Let’s face it – as much as we love our families and look forward to seeing them over the holidays, it can be stressful to balance different households with different views, beliefs, and expectations. I’ve compiled a list of ways to navigate holidays with families whether you’re traveling to multiple households or spending long periods of time at one.

1. If you need it, reserve some alone time. Know ahead of time if you’ll have an opportunity to maybe take a walk around the block or take a quick nap. Spending lots of time conversing with lots of people can be exhausting (I’m lookin’ at you introverts!). That being said, it’s likely important to spend a majority of your time with family, but know when you need a few minutes to yourself to “re-charge.”

2. Identify your support system ahead of time. Whether it be a partner, parent, friend – having someone that you can turn to if you become overwhelmed is essential. This could even be as simple as knowing which friend you will send a text message to if you need to vent.

3. Don’t overdo it & keep appropriate boundaries. If you are going to your mother-in-laws home and know that after about the four-hour mark, conversations tend to turn to uncomfortable topics – politics, religion – maybe it makes sense to set the boundary that you will stay for that amount of time, but no longer. We all have a threshold for managing uncomfortable conversations with family members and it’s important to not avoid them at all costs, but it also doesn’t mean you need to subject yourself to them every time.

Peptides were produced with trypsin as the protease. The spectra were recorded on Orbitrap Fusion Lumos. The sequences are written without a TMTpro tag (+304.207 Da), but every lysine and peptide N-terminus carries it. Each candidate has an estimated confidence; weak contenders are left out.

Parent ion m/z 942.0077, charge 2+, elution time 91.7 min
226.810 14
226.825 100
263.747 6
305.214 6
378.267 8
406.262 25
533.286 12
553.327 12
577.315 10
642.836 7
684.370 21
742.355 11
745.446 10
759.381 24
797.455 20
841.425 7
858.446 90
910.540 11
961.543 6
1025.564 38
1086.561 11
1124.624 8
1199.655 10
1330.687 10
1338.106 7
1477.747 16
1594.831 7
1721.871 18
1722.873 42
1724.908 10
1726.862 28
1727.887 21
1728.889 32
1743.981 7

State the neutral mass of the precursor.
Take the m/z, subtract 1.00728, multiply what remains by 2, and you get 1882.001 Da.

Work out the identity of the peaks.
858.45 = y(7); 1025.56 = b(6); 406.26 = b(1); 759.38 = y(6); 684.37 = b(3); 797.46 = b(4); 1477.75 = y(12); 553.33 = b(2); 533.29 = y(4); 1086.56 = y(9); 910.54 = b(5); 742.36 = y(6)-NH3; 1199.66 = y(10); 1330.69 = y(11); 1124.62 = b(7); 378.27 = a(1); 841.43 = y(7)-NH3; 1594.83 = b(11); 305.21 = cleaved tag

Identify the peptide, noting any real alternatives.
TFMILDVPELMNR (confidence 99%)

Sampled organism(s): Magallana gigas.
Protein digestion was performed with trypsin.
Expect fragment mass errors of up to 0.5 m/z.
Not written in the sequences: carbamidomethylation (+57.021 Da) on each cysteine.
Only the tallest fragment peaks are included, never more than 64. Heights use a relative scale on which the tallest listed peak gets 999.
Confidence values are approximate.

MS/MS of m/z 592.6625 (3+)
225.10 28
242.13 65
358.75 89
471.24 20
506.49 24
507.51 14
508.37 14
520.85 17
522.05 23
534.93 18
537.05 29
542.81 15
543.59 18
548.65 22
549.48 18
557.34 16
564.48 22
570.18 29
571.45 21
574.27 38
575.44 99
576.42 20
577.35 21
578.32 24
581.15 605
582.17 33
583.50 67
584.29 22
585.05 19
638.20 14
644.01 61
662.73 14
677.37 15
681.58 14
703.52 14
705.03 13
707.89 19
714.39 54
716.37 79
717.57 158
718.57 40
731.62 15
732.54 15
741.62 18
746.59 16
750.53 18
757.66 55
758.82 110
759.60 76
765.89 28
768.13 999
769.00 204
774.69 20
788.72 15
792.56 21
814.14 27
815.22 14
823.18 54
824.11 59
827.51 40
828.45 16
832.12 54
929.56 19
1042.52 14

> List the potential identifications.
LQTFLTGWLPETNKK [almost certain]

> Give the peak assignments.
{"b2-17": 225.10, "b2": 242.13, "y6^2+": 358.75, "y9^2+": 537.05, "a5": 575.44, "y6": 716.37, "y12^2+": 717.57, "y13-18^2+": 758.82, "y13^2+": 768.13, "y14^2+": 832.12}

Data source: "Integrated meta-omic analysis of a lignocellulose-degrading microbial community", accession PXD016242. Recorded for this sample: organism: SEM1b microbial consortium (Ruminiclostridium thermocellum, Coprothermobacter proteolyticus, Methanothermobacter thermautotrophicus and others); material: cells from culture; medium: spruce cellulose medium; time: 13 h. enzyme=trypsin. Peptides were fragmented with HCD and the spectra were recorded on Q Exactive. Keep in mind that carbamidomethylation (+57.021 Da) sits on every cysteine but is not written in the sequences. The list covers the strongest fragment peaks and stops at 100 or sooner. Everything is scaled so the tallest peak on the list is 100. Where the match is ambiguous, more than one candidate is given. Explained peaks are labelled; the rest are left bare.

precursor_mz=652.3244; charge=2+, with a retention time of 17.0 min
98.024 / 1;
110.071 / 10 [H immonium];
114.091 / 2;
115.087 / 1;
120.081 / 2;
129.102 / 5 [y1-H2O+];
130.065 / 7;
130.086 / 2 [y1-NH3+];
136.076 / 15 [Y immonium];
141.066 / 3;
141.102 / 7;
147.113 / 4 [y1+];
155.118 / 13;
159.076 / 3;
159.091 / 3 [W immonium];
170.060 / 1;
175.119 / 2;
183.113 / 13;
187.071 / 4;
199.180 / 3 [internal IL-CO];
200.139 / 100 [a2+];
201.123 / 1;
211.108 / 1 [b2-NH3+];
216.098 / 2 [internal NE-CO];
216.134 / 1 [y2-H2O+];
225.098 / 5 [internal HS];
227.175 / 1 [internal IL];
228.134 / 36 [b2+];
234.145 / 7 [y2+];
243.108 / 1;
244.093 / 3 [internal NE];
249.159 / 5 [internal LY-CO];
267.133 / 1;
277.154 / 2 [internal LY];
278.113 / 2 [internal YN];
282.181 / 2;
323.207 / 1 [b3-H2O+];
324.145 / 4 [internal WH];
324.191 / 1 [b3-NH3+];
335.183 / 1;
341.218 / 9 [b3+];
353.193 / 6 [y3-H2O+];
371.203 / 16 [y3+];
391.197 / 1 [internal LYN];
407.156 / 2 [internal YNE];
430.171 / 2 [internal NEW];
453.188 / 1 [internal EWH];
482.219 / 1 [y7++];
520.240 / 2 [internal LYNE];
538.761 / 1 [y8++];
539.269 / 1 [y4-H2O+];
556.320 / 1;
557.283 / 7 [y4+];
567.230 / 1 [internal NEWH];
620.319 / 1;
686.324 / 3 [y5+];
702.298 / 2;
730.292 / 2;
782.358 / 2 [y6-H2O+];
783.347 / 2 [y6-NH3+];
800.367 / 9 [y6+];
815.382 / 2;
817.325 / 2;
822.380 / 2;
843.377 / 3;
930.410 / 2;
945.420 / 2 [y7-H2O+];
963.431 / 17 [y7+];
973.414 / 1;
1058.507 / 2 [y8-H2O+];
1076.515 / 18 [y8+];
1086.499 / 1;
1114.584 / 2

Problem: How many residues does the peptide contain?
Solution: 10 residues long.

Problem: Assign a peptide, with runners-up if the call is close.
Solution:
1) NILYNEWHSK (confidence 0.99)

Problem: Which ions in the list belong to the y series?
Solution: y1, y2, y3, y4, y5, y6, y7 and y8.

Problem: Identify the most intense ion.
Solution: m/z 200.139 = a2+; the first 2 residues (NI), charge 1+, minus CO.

4. Maintaining self-care that you know works for you. Not all self-care activities will always be do-able at any given time. We don’t always have access to a gym or a bubble bath. Having a handful of self-care activities that can be easily done or don’t take much time can be essential for getting through the holidays when you don’t have the option to set a boundary for how long you will be somewhere. Some ideas include meditation (Headspace is a great app for this!), taking a walk outside, reading, listening to music, and the list goes on. Just make sure what you choose is accessible.

5. Try not to get caught up in the consumerism. When the focus turns to “I didn’t get Sally a gift” or “why has Ted not told me what size shoe my niece wears??” things can get stressful REAL quick. When gifts are an expectation that your family holds, try getting your shopping done early or suggest drawing names to reduce the amount of shopping needed. This allows you to take in the true magic of the season and to enjoy the time you do get to spend with family.

6. Set a goal. This year I want to take more time to enjoy conversation. This year I want to make it a point to sit down with my mother and have an uninterrupted talk. This year I want to bake a pie from scratch with my sister. This year I want to start a new tradition/ritual with my family. Setting a goal for the holidays can keep you focused on something fun or important to you. It can also create excitement when you think about accomplishing that goal. Remember to remain open to the fact that sometimes things do not work out exactly as you would like and that’s ok. Setting the intention can be just as powerful as actually completing it exactly as imagined.
Even holidays with the closest and most considerate of families can feel overwhelming at times. It’s important to listen to your mind and body in the process and try to give it what it needs. You’ll enjoy time with family much more if you feel centered and ready to converse. Which of these ideas will you try to incorporate this year during the holidays?